Right now, it is about half an hour past the 5 p.m. (12 p.m. ET) time that London's Metropolitan Police said that protesters from both the Black Lives Matter and right-wing demonstrations should leave.

Officials also imposed conditions on what route and area the protesters could use, to try to prevent the two groups clashing and are trying to now get them to leave the area using separate routes.

There are groups in Parliament Square and Trafalgar Square.

CNN International Diplomatic Editor Nic Robertson was at the scene and said police, some on horseback, are working to keep the two crowds separate.

"This is perhaps going to be over the next hour or so, the most difficult moments of the day," Robertson said.

Earlier today, far-right groups bombarded police with bottles and occasionally scuffled violently with officers as they staged a counter-protest to anti-racism Black Lives Matter demonstrations.

The groups, some of them chanting "England" during clashes, said the counter-protest was intended to "protect" statues around Parliament Square, including that of wartime prime minister Winston Churchill.

Robertson said police have been working to keep people from both groups apart, and anytime they come together, there have been flashes of violence.

For example, in Trafalgar Square, officers formed barriers between BLM and far-right groups, as authorities in the UK capital urged people to stay away from the protests.

London Mayor Sadiq Khan urged residents to stay away from protests this weekend amid a "high" risk of violence in the city.

"I'd like to make a direct appeal to Londoners to urge you not to take to the streets to protest over the coming few days," Khan said in a video posted on social media.

WATCH:

12:19 p.m. ET, June 13, 2020

US Embassy in Seoul tweets message in support of Black Lives Matter

From CNN's Kevin Bohn

The US Embassy in Seoul, South Korea tweeted a message Saturday saying the embassy “stands in solidarity with fellow Americans grieving and peacefully protesting to demand positive change."

“Our #BlackLivesMatter banner shows our support for the fight against racial injustice and police brutality as we strive to be a more inclusive & just society,” the tweet said.

CNN has reached out to the embassy in Seoul as well as the State Department in Washington for comment, but has not received a response yet. 

Here is the tweet:

2:47 p.m. ET, June 13, 2020

Officials identify man fatally shot by police officer in Atlanta fast food drive-thru 

From CNN’s Artemis Moshtaghian, Alex Meideros and Jay Croft

WSB
WSB

An Atlanta police officer shot and killed a man at a Wendy's drive-thru Friday night after he resisted arrest and struggled for an officer's Taser, the Georgia Bureau of Investigation said in a statement.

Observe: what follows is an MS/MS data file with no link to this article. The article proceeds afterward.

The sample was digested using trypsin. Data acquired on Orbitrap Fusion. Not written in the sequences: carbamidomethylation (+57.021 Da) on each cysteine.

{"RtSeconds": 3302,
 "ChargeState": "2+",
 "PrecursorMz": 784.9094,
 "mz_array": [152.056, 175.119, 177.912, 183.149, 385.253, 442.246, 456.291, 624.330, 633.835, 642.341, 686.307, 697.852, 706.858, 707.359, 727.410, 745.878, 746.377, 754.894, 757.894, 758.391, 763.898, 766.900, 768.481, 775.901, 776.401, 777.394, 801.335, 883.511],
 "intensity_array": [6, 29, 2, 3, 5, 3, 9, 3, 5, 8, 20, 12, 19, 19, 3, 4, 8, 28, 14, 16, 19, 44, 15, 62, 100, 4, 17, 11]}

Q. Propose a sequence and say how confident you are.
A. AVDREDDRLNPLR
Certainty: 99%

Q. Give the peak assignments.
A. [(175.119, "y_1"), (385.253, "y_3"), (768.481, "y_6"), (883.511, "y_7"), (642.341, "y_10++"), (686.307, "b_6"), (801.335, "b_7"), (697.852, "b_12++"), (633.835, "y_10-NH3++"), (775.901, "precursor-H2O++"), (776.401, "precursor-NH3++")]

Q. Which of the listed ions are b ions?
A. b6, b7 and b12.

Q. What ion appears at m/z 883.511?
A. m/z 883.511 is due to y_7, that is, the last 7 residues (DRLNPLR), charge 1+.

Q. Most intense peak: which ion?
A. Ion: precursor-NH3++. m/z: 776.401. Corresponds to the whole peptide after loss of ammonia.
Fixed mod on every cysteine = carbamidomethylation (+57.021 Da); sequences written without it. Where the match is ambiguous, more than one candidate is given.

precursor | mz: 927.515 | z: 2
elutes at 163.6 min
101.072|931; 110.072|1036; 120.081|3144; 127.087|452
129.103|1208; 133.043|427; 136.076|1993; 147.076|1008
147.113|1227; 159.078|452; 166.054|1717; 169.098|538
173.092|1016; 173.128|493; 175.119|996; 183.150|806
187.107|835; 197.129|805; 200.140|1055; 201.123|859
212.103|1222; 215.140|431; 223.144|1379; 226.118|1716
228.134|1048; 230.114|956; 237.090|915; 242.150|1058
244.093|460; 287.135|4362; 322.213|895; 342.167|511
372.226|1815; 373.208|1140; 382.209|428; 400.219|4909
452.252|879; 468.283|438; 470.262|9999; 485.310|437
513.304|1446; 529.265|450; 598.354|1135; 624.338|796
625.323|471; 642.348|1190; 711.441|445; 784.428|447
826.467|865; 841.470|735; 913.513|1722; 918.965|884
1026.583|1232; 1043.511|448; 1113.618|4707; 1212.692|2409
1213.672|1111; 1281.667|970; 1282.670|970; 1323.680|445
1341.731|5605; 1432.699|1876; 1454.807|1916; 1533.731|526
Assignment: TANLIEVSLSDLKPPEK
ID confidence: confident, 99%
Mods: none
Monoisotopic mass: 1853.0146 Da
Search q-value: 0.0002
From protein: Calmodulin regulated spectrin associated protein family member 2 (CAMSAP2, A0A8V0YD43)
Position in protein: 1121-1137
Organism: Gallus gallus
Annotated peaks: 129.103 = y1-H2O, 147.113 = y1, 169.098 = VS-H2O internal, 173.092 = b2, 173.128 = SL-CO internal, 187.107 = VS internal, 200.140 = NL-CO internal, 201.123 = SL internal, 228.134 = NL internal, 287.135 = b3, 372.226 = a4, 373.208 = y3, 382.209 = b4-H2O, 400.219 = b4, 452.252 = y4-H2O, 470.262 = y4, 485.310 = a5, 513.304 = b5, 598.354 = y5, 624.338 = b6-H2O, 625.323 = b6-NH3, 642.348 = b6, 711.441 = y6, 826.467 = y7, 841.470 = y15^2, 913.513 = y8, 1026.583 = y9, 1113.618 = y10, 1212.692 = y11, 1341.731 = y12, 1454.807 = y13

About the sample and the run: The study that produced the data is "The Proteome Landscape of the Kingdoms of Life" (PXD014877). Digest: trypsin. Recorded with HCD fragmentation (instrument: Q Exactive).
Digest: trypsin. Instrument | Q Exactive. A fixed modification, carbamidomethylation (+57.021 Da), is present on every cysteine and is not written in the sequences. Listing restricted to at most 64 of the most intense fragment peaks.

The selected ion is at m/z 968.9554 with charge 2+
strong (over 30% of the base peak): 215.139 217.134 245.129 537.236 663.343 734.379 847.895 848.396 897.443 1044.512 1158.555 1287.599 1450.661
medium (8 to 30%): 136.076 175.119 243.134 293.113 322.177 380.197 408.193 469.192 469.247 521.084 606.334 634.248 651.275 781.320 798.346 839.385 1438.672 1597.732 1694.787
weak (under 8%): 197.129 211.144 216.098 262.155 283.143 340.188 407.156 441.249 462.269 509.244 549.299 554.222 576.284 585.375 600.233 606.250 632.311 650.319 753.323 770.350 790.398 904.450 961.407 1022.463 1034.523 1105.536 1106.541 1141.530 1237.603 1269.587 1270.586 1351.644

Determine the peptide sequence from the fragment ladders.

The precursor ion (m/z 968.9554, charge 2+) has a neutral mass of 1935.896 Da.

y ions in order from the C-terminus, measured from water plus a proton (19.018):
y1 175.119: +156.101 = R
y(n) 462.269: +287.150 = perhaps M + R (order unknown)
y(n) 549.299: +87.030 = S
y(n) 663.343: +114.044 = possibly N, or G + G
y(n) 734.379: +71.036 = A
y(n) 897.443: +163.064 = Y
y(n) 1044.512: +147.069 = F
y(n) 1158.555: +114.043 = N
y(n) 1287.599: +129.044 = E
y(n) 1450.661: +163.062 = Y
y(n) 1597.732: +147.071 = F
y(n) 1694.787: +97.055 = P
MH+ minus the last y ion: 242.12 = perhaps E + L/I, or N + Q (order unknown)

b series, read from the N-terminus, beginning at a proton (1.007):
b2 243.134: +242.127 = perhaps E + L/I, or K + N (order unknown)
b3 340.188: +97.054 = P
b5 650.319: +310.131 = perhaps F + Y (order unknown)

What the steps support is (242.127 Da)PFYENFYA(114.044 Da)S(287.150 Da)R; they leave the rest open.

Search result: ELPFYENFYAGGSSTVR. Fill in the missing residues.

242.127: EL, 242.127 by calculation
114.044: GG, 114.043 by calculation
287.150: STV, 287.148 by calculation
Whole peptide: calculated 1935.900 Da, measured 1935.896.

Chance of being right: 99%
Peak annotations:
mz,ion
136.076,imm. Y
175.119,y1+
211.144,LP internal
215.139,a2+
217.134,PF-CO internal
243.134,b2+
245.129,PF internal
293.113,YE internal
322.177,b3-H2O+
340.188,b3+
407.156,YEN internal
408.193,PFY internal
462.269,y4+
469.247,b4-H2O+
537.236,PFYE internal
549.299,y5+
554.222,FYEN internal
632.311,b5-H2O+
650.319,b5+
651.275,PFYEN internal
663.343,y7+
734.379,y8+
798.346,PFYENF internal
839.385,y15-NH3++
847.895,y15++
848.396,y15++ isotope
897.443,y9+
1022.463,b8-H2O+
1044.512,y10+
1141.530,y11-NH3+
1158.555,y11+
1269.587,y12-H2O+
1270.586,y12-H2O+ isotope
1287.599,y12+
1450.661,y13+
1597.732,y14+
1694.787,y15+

The GBI identified the slain man as Rayshard Brooks, 27, of Atlanta, who was African American.

Witnesses provided video to investigators, the GBI said on Twitter.

"The GBI is aware that there is video posted on social media captured by witnesses in this incident. We are reviewing the video & the early investigative information in this case. We'll provide an update as soon as we can," the tweet said.

What happened, according to officials: On Friday, officers responded to a call at 10:33 p.m. about a man sleeping in a parked vehicle in the drive-thru, causing other customers to drive around it, the GBI said in a statement.

Police gave Brooks a field sobriety test, which he failed, the GBI said. He resisted arrest and struggled with officers, the GBI said.

An officer drew his Taser and, witnesses said, the man grabbed it, the statement said. An officer then shot him.

Brooks was taken to a hospital, where he died, the statement said.

One officer was treated for an injury and released, the GBI said.

CNN has reached out to the APD, GBI and the mayor's office but they have not responded.

The GBI is investigating at the request of the APD, the statement said. Once completed, the case will be turned over to prosecutors for review.

Some background: Brooks' killing comes amid global protests and discussion of racism and police use of force following the death of George Floyd last month in custody in Minneapolis. Atlanta has seen frequent protests, including some that turned violent.

Six Atlanta Police Department officers were facing charges of using excessive force during one, Fulton County District Attorney Paul Howard announced June 2. Two of the officers were fired by Mayor Keisha Lance Bottoms.

Watch CNN's latest reporting on the Atlanta police shooting:

1:55 p.m. ET, June 13, 2020

Local governments must pass redesigned police reform plans into law by April 1, NY governor says

From CNN's Kristina Sgueglia

Gov. Andrew Cuomo speaks at a news conference on June 12 in New York.
Gov. Andrew Cuomo speaks at a news conference on June 12 in New York. Jeenah Moon/Getty Images

New York Gov. Andrew Cuomo said that he will require counties and cities to go through a process of redesigning their police force and passing it into law by April 1.